I worked for Aperture magazine between 1967 and 1970 and played a small part in the production of eleven issues of the magazine and a few books. I recall rainy afternoons with nothing to occupy me in the office but some photograph by Dorothea Lange, Paul Caponigro, Jerry Uelsmann, or by a complete unknown that I couldn’t stop looking at, because it seemed to grow more beautiful and more mysterious the longer I kept looking. Then, abruptly, a phone would ring with some irate subscriber shouting that his issue arrived damaged in the mail, and the spell would be broken.
Everyone seems to have kept scrapbooks during the nineteenth century. Like a Twitter account or a Facebook wall, scrapbooks filled with clippings gave the illusion of bringing order to the torrent of newsprint that threatened to overwhelm readers. During the Civil War, one Northern scrapbooker was “struck by the vast amount of information, on all points and of every grade of quality, which flowed in a continuous stream” from the telegraph-aided daily papers. Whitman’s Specimen Days, which he described as “the most wayward, spontaneous, fragmentary book ever printed,” is a moving scrapbook of clippings and jottings from the whole span of his life. Emily Dickinson, a hyperactive cutter and paster, also repurposed scraps and clippings for original creative work.
“Even horrible people are tragic.” With this widely quoted phrase Thomas Adès summed up the gist of his 1995 opera Powder Her Face. The horrible person in question is Ethel Margaret Whigham, the fashionable debutante who became the Duchess of Argyll by her second marriage in 1951, and was divorced twelve years later following a trial that evidently handed the London tabloids almost more material than they knew what do with—a variety of sometimes well-documented affairs with some eighty-eight lovers of high and low degree—and more than the opera in its two-hour-and-twenty-minute running time can do much beyond hint at.
The Lunar New Year began last week as it always does, with a new moon. The empty sky seemed to empty Beijing of up to half its residents—authorities estimate that an incredible nine million people left the city, which usually has a population of eighteen to twenty million. This made it all the more enjoyable for those who stuck around, who were rewarded with a record number of temple fairs and their performers: scores of folk artists who gave daily performances of traditional arts, acrobatics, and martial arts—the sort of local cultural scene that this town of restaurants and staid museums rarely offers.
You can’t fight it. It happens. The dreams come on. They’re part of what we do. I had a theory once, which I also put in a novel, that many nightmares were caused by a common physical need: the need to get up in the middle of the night and go to the bathroom. Out of the stochastic stew that sits cooling on the stovetop of our sleep-softened consciousness, a couple of images would be ladled out in a bowl and sprinkled with a special neural Pickapeppa Sauce that made them seem frightening, so as to wake us up. All our subconscious was trying to do, I thought, was to help us by saying, Friend, your bladder is overfull and you should get up and relieve it.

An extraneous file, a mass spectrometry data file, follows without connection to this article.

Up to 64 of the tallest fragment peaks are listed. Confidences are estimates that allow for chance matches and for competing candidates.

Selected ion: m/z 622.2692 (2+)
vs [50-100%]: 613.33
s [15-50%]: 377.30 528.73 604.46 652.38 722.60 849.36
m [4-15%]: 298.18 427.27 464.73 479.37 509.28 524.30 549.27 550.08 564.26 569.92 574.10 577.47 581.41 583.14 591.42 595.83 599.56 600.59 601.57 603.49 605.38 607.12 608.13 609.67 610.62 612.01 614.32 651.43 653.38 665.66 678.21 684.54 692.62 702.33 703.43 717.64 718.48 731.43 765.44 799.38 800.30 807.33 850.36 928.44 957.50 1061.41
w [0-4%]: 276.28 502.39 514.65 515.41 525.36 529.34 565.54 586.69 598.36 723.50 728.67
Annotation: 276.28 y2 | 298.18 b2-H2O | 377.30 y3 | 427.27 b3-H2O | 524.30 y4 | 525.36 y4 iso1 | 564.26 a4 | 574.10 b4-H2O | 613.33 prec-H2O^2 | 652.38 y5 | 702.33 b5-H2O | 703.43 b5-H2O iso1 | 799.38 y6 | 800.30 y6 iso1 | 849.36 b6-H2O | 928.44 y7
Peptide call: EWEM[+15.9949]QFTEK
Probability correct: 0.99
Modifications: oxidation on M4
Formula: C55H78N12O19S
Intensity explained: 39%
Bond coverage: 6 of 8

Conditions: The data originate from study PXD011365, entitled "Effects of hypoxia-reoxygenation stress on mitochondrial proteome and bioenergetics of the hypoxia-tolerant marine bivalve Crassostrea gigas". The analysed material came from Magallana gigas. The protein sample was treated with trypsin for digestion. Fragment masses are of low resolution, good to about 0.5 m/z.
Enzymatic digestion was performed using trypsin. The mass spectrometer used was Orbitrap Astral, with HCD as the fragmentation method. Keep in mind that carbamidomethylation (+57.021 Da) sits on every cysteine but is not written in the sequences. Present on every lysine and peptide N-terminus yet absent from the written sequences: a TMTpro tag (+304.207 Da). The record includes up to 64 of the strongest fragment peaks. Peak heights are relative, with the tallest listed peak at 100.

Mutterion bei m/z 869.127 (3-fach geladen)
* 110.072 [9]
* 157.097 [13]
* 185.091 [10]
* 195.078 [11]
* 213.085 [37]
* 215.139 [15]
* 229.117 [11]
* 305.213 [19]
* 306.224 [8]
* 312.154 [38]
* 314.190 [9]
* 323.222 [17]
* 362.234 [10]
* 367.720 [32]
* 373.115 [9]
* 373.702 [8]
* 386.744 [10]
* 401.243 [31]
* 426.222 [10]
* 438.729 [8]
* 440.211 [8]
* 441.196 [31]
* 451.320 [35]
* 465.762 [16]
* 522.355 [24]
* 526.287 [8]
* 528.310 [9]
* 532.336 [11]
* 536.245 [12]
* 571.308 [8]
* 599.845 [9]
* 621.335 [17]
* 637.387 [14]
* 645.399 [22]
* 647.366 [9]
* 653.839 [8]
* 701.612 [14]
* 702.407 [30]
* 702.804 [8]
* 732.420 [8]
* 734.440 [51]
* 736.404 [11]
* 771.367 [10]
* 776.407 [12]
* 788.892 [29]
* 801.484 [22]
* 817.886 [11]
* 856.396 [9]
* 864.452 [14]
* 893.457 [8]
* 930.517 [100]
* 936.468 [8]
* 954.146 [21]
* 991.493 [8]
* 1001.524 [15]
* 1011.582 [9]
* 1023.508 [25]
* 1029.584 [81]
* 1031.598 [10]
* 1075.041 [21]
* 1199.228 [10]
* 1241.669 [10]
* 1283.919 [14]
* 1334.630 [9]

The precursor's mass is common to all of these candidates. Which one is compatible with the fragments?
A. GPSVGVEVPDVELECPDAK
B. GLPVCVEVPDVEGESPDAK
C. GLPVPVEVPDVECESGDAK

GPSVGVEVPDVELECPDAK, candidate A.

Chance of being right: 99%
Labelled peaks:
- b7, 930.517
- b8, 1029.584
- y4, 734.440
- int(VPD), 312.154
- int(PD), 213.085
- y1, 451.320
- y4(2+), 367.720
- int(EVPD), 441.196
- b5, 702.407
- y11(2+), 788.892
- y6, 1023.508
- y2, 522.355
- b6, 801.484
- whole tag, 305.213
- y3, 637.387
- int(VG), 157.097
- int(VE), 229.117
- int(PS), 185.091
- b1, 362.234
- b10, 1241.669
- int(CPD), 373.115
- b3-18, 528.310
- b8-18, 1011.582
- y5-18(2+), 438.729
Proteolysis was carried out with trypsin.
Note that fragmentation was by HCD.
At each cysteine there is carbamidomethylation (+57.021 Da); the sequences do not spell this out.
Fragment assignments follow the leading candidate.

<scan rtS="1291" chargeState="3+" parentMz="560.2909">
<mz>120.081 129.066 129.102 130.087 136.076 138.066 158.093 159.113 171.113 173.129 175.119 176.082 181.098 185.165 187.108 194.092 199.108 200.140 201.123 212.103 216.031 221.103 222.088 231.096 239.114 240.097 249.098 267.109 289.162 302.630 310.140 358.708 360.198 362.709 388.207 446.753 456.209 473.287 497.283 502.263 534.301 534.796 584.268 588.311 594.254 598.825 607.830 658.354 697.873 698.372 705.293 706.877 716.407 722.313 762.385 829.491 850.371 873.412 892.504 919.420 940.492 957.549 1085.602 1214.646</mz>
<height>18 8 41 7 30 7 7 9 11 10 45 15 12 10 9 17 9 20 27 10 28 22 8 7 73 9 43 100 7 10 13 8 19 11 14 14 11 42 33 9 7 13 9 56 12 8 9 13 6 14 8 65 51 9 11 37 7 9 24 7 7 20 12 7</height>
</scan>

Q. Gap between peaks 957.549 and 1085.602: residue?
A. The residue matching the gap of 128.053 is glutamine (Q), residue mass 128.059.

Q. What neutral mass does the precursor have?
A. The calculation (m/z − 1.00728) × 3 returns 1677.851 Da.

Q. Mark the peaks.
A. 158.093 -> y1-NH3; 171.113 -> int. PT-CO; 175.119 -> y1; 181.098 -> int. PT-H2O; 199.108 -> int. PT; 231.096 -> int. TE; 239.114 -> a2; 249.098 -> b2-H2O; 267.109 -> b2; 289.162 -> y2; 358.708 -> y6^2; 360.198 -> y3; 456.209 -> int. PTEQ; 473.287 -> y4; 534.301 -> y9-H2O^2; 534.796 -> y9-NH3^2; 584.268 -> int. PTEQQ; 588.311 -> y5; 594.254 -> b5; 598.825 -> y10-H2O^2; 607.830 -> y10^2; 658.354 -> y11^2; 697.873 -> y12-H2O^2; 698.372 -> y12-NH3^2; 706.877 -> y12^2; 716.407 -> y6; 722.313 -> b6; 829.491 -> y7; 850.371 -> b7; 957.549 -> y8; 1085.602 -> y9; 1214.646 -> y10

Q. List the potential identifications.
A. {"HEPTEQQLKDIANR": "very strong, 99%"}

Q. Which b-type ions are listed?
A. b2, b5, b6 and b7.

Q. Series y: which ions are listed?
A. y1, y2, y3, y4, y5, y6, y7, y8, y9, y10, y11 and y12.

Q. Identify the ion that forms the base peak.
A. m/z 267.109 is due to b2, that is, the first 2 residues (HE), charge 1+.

Charles Mingus’s audiences never knew quite what they were going to get, and this kept them coming. Mingus, the bassist, composer, and bandleader who reached the height of his fame in the mid-1960s, was notoriously mercurial. He was known to fire and rehire band members over the course of a set, and was once fired himself for chasing a trombonist across the stage with an axe. His reactions to noisy crowds ranged from announcing, “Isaac Stern doesn’t have to put up with this shit,” to ordering his band to read books onstage. His music, which drew omnivorously on the blues, gospel, Dixieland, Duke Ellington, bebop, and classical music, among much else, was similarly unpredictable. It blurred the boundaries between improvisation and composition, often ignoring standard form, and was famous for its rapid shifts in mood and tempo.
The Republican Party is having its own form of PTSD. According to one of the most respected party elders the Republicans firmly believed that the voters would reject Barack Obama for a second term and deliver the Senate back into their hands. Wishful thinking combined with erroneous polling assumptions left them totally unprepared for the thumping loss they sustained and they are still in something of a state of shock. “They’re still close in time to that event,” the party elder said. “You need to keep that in mind. Right now they’re groping around in a dark room.”
“The first thing is we have to get the information out. You have to understand that the public security and government agencies are monitoring our site. They read it. News services too. After we publish, it’ll get the attention of the relevant authorities. So we have to send it out and then people can learn about it. That’s how we do it.”
Everyone has dreams. Some remember theirs, far fewer recount them, and very few write them down. Why write them down, anyway, knowing you will only sell them out (and no doubt sell yourself out in the process)? I thought I was recording the dreams I was having; I have realized that it was not long before I began having dreams only in order to write them.
On Monday, NBC published a leaked Justice Department “white paper” laying out the Obama administration’s case for when the president, or indeed any “informed, high-level official” of the federal government, can authorize the secret killing of a US citizen without charges, a hearing, or a trial. The sixteen-page white paper argues that killing a US citizen with a drone and without trial is legal under domestic and international law, even if the individual is far from any battlefield, not a member of al-Qaeda, and not planning an imminent attack on the United States.